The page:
From an interview 9/08 --http://papertigers.org/interviews/archived_interviews/rtrevino.html

"I had a mother who read to me and took me to the library and I credit her with giving me the gift of loving books and libraries. 

When I was older, I would ride my bike to the bookmobile every two weeks.  I was standing inside a bookmobile the summer I was ten years old, surrounded by so many books and that is when I decided that I wanted to work in that same bookmobile when I grew up.  I wanted to “show off” the books and give others the same joy I felt every time I was surrounded by books.  I am the first in my family to go to college and I have three sisters and a brother who followed in my footsteps and went to college."

Rose Treviño, Leader in Services to Latino Children, Dies at 58

By Debra Lau Whelan -- School Library Journal, 5/3/2010 2:00:00 PM

Rose Zertuche-Treviño, a librarian who devoted her career to helping improve the lives of children, died on April 30 in Houston, TX. She was 58.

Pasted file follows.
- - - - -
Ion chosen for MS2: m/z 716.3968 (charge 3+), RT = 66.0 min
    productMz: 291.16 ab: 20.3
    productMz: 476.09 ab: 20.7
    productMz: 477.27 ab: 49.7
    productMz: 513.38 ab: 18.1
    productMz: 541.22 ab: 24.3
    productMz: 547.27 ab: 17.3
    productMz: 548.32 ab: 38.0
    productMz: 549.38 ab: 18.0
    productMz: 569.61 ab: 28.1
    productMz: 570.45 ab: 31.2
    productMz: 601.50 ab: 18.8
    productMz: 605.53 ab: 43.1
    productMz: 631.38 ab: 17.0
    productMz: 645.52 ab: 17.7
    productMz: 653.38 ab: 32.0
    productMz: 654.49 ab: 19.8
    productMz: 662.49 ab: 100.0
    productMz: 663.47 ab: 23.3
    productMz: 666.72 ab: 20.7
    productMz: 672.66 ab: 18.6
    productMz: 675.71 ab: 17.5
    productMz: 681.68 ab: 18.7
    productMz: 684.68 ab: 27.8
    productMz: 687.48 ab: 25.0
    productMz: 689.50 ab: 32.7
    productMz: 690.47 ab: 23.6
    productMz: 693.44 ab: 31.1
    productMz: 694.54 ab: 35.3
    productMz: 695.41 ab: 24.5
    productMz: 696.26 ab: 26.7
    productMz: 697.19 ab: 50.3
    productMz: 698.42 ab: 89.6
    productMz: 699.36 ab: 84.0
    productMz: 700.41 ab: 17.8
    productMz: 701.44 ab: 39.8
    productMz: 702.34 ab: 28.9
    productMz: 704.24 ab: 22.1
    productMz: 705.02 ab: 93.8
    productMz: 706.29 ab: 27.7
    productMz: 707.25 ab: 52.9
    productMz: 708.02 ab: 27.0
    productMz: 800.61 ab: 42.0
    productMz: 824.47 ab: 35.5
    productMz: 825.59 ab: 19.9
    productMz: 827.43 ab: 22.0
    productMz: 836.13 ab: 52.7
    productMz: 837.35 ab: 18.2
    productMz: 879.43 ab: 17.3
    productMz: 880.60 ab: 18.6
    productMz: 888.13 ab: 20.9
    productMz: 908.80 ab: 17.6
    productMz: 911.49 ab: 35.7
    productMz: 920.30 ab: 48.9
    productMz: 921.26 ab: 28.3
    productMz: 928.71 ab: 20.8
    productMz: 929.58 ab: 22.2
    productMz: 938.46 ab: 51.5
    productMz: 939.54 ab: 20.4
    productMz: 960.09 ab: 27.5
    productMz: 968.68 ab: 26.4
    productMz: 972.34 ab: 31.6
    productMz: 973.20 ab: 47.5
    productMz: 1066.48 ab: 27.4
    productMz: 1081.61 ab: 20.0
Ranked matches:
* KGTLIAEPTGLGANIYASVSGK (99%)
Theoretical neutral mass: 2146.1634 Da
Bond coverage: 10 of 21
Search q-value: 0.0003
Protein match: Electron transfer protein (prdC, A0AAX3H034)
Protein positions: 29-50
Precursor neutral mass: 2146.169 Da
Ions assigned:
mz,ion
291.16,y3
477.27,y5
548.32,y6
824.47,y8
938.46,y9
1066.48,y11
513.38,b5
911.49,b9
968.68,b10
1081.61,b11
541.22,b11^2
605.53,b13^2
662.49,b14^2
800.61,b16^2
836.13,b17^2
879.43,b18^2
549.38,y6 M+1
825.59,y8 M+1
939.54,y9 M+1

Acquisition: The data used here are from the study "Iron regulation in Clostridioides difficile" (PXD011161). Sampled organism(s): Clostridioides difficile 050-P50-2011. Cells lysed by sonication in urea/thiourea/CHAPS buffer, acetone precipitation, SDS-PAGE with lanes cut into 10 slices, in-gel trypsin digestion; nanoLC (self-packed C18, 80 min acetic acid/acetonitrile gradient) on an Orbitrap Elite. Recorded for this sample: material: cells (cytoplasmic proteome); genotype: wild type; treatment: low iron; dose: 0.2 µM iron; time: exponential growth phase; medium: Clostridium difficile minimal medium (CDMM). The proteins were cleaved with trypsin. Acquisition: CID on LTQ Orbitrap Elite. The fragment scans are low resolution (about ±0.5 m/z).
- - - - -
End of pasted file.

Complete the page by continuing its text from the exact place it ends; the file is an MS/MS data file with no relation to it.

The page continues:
Treviño spent her last seven years as the youth services coordinator for the Houston Public Library, a system that serves one of the biggest Spanish-speaking populations in the country. She retired in October 2009 and moved back to San Antonio, where she was born and raised.

Rose Zertuche-Treviño

“How fitting that Rose died on April 30th, El día de los niños/El día de los libros (Children’s Day/ Book Day),” says her friend and colleague Oralia Garza de Cortes, a Latino children's literature consultant. “She loved her work and devoted her life to making sure all children had access to great literature and particularly to programs where children could enjoy and connect to the literature.”

The granddaughter of Mexican immigrants, Treviño grew up poor. Her father worked in a cotton field as a child and went on to hold two jobs to support his family, while his wife worked four jobs. Treviño’s first language was Spanish and only learned to speak English when she entered kindergarten. It was also that year that her mother first took her to a public library—and the five-year-old decided on her career path. “Not everyone figures out what they want to be at such a young age,” says her son Steven Treviño, 33. “And she got to do more than she thought she would ever do.”